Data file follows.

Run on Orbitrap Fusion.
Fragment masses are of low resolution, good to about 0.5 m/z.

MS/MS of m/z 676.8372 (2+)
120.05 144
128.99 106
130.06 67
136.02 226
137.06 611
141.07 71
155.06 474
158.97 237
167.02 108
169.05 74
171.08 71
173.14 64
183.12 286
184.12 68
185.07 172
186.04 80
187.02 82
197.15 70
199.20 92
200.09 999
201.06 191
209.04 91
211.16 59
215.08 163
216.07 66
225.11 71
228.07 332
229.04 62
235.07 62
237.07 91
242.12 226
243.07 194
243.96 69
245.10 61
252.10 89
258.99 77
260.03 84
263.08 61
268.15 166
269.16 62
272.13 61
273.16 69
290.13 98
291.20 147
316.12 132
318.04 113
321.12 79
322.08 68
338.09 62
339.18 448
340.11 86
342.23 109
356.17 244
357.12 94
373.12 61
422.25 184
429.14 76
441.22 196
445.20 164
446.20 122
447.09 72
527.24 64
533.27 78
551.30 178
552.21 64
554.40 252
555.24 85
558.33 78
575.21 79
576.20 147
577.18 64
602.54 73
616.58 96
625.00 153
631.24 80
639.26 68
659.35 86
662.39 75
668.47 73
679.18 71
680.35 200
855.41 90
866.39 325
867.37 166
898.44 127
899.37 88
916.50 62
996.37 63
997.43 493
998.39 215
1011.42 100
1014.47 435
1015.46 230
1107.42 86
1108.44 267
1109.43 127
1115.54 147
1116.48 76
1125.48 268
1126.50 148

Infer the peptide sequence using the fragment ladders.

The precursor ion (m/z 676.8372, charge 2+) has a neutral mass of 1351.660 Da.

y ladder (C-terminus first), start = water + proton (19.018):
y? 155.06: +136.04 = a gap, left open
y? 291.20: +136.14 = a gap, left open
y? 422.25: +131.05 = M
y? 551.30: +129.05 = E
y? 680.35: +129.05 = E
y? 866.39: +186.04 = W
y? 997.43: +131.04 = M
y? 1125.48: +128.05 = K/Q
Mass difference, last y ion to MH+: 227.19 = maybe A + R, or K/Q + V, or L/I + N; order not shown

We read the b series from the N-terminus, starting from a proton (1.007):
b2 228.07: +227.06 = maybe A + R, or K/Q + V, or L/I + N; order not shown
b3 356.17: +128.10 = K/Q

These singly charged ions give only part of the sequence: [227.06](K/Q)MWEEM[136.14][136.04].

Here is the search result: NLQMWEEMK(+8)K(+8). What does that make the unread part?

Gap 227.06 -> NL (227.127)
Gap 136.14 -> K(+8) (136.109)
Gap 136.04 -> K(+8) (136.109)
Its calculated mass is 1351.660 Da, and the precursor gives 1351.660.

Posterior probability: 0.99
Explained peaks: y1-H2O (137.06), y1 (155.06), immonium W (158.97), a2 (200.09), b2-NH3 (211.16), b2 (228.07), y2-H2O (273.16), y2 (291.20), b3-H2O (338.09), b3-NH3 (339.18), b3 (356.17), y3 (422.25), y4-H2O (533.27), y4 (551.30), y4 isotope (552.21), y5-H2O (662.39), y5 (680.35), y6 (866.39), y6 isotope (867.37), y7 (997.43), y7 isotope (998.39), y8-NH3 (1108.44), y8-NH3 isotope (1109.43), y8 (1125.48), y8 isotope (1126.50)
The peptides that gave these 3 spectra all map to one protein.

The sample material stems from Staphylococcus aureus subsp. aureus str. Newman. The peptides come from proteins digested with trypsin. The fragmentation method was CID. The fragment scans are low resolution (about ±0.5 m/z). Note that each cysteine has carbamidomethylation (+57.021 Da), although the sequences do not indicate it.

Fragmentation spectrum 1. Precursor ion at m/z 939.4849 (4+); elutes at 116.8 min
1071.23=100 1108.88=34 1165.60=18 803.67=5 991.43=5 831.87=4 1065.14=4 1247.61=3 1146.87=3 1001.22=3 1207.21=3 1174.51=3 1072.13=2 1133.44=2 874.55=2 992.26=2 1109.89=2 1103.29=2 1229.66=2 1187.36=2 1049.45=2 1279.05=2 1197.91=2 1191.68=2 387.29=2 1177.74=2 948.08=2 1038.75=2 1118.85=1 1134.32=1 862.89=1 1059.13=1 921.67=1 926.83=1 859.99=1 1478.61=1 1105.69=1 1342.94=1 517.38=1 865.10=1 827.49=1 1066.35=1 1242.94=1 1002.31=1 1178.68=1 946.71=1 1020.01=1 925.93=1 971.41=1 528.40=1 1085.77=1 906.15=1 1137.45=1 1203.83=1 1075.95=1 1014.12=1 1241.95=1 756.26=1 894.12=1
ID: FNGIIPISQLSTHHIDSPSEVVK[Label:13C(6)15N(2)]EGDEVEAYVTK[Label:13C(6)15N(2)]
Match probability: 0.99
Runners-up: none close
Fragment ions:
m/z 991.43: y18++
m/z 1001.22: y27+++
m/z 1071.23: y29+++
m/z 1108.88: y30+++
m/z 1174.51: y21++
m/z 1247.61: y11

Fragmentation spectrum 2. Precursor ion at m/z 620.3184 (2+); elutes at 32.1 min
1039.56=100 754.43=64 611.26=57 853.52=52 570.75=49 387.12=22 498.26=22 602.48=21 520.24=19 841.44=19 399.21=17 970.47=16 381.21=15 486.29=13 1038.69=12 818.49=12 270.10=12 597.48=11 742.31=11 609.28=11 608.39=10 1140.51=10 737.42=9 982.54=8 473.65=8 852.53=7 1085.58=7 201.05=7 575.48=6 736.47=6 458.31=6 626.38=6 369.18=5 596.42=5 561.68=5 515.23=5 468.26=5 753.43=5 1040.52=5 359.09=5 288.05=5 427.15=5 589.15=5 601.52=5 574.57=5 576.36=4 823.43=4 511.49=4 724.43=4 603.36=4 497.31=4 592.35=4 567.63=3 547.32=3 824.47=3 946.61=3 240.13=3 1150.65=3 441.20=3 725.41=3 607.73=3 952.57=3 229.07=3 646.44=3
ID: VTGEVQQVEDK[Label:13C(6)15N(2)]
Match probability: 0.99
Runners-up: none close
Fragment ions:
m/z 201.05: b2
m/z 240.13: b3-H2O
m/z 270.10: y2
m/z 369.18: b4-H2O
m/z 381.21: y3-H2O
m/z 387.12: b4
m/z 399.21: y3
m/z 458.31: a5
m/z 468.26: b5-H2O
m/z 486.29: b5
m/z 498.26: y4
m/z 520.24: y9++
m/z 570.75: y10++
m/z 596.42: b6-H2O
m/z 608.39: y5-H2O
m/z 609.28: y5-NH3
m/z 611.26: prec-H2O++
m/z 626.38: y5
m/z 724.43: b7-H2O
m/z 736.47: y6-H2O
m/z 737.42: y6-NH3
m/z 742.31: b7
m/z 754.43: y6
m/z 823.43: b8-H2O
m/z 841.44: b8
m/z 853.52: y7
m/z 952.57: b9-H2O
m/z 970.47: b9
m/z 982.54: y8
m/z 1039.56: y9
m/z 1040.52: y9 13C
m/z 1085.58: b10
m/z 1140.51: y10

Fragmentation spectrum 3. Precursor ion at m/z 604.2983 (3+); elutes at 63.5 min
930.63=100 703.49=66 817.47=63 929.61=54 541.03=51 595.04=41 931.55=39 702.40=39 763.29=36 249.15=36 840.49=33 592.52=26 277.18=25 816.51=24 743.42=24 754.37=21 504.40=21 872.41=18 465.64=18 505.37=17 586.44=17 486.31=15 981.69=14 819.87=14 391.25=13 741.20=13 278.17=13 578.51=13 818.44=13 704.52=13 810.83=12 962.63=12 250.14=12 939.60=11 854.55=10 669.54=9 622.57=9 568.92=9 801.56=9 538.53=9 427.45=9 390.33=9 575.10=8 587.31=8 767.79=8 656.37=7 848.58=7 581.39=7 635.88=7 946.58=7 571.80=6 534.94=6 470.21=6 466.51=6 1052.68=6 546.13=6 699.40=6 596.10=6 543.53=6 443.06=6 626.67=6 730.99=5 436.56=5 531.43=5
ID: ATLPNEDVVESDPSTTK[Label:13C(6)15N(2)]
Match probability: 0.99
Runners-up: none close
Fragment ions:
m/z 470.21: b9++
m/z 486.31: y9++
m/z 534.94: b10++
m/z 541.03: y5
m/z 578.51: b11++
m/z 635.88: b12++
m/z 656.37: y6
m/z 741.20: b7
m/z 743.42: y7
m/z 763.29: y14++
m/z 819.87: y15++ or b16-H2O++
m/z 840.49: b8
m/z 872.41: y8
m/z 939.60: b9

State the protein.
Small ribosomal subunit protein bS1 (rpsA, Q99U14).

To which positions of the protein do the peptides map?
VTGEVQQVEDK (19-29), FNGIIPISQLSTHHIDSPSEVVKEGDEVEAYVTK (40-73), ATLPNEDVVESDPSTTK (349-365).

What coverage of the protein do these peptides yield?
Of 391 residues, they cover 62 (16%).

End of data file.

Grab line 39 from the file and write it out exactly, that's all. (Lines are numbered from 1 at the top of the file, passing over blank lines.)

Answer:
258.99 77